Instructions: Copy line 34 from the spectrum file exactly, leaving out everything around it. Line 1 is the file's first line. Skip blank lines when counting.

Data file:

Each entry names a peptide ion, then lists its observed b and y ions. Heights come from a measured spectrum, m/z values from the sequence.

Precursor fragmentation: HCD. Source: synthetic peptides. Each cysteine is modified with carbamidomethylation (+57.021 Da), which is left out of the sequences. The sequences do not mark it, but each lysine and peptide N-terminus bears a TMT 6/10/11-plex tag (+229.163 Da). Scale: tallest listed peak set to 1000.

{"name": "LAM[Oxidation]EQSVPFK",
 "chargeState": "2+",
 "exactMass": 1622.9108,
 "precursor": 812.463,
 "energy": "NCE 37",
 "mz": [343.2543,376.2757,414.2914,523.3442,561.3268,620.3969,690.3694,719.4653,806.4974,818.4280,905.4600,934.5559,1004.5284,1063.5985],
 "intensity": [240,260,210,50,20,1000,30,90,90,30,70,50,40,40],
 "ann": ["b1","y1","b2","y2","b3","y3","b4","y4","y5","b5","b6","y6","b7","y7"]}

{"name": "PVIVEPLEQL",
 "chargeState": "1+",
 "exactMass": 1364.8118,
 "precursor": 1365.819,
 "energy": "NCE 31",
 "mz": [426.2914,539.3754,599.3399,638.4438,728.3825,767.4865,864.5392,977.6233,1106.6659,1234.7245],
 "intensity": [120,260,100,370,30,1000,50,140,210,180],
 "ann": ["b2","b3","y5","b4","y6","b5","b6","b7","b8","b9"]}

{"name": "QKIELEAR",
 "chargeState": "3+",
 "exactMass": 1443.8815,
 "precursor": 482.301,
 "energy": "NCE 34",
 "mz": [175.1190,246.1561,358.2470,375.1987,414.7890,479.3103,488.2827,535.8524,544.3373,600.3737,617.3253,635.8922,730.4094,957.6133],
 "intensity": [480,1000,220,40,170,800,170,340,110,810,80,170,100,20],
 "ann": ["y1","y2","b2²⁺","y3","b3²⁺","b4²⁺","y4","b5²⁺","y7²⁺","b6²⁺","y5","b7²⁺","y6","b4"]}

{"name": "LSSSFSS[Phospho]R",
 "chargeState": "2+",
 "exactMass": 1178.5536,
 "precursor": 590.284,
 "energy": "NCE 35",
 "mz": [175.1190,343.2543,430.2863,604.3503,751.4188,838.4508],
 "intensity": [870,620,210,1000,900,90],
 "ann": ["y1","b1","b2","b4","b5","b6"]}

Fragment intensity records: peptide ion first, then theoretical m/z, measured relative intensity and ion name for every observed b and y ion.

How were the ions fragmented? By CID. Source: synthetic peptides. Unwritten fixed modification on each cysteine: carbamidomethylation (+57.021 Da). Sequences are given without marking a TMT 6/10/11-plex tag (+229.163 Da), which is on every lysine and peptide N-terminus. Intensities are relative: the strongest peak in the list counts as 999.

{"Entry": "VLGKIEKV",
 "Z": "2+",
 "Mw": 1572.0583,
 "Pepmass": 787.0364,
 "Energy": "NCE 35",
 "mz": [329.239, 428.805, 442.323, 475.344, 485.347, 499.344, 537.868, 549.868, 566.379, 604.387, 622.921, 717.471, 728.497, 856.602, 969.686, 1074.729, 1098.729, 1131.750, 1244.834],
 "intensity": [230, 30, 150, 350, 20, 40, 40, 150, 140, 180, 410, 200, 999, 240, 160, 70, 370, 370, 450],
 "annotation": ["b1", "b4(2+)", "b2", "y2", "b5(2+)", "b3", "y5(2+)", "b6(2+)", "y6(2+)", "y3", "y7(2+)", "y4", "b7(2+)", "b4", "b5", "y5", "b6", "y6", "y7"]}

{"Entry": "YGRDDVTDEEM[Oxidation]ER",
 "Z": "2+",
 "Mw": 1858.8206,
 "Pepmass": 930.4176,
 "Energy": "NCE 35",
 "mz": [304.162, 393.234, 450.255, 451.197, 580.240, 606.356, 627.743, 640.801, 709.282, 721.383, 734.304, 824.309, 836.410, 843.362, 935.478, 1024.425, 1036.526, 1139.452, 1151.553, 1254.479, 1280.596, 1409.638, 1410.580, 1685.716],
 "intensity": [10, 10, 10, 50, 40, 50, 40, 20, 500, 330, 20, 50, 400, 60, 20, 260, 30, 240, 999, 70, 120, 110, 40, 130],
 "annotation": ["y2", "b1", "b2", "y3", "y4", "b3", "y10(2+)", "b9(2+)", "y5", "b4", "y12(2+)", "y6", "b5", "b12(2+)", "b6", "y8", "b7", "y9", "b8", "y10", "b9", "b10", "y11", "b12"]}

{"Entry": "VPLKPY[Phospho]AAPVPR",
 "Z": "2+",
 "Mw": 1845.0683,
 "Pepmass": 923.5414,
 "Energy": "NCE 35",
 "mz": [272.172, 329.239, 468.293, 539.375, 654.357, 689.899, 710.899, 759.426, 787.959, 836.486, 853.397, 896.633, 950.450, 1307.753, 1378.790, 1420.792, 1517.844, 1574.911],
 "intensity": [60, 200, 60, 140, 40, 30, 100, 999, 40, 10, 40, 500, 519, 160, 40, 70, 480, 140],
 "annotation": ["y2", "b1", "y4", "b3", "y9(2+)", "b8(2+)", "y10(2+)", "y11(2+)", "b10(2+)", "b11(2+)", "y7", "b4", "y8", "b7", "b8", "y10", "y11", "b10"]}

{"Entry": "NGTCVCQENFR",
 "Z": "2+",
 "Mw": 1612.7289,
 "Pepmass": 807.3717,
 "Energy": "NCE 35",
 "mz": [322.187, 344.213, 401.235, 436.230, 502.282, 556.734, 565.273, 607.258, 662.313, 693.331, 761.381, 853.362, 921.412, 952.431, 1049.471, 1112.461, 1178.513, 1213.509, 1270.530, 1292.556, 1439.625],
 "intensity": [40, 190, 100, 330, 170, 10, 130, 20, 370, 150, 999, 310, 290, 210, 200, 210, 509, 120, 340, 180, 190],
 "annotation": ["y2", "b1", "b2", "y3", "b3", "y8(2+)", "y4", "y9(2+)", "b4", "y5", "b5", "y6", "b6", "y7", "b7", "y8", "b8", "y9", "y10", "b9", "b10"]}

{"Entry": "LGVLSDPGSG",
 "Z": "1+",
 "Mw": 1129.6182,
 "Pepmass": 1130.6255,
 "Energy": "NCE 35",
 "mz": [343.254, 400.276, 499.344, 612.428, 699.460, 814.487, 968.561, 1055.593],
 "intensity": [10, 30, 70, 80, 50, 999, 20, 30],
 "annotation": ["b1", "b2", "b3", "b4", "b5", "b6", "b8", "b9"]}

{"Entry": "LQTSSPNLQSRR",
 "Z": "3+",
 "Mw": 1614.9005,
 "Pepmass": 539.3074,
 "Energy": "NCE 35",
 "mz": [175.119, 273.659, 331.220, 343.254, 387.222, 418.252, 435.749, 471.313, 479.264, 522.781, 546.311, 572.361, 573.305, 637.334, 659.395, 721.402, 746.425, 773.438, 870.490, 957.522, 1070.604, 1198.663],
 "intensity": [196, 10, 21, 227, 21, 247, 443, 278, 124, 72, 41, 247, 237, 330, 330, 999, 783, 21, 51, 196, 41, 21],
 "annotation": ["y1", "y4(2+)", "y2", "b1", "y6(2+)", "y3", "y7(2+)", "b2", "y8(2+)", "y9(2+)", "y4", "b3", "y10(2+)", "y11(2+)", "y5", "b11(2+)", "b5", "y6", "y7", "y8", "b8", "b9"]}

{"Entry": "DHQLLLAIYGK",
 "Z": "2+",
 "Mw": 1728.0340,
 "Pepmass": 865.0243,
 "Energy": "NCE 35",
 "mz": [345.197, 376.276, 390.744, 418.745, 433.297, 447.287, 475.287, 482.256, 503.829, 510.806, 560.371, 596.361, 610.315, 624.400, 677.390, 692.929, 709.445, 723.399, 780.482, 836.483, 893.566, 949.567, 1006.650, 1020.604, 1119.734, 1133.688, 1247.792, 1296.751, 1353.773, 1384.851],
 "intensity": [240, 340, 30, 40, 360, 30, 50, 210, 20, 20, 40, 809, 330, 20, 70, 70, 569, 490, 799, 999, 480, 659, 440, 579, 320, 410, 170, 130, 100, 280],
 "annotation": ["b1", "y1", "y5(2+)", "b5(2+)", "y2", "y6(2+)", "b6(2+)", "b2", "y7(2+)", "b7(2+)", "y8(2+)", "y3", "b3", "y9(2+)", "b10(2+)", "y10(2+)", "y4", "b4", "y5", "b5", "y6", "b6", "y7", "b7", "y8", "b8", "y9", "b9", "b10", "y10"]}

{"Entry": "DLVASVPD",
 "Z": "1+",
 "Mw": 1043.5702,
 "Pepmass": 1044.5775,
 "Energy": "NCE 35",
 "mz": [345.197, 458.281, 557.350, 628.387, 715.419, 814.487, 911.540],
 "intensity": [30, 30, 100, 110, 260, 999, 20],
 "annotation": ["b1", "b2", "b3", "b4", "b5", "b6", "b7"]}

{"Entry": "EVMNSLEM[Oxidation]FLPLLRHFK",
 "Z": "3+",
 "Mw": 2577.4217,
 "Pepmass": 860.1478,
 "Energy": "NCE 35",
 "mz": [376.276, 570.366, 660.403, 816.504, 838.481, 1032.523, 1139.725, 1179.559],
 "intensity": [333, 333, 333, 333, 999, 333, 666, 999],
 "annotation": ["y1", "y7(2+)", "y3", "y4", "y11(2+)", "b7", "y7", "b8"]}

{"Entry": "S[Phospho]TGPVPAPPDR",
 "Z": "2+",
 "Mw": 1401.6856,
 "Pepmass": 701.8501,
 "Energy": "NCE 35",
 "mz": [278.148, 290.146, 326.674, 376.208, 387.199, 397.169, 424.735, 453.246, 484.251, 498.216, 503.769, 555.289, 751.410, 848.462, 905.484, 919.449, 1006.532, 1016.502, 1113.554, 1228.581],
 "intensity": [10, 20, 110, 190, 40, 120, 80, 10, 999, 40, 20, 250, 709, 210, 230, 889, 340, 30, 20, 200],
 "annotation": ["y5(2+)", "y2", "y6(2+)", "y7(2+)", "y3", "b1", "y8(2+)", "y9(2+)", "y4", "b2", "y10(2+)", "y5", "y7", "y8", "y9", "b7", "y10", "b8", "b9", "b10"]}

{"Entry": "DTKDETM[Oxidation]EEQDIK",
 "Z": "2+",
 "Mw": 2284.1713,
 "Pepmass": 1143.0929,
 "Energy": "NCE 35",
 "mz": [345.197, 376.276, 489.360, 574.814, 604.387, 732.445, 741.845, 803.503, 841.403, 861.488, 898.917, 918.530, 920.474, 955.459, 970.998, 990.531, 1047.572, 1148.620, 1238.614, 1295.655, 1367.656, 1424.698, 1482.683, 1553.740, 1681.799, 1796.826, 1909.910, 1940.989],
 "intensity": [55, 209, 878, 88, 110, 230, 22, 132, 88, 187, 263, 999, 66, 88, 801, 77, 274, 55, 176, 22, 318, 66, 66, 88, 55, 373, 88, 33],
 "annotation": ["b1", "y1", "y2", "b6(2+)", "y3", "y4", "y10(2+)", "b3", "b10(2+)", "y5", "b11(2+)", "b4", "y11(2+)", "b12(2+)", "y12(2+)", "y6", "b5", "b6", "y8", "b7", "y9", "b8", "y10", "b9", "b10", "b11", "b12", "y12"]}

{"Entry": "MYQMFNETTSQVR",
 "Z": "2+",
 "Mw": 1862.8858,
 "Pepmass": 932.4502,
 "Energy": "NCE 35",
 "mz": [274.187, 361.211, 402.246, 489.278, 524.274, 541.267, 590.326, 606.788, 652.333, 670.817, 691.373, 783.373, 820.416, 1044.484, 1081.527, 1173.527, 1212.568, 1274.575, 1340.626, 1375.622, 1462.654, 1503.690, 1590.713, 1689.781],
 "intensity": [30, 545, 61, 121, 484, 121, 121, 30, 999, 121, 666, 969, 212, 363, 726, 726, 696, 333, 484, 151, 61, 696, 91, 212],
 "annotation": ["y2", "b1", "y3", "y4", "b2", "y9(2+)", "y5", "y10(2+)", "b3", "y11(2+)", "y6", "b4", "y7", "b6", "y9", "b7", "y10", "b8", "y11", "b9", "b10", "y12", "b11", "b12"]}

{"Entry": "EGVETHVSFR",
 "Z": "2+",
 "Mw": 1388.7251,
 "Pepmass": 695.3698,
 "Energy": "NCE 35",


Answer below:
 "ann": ["y1","b1","b2","b4","b5","b6"]}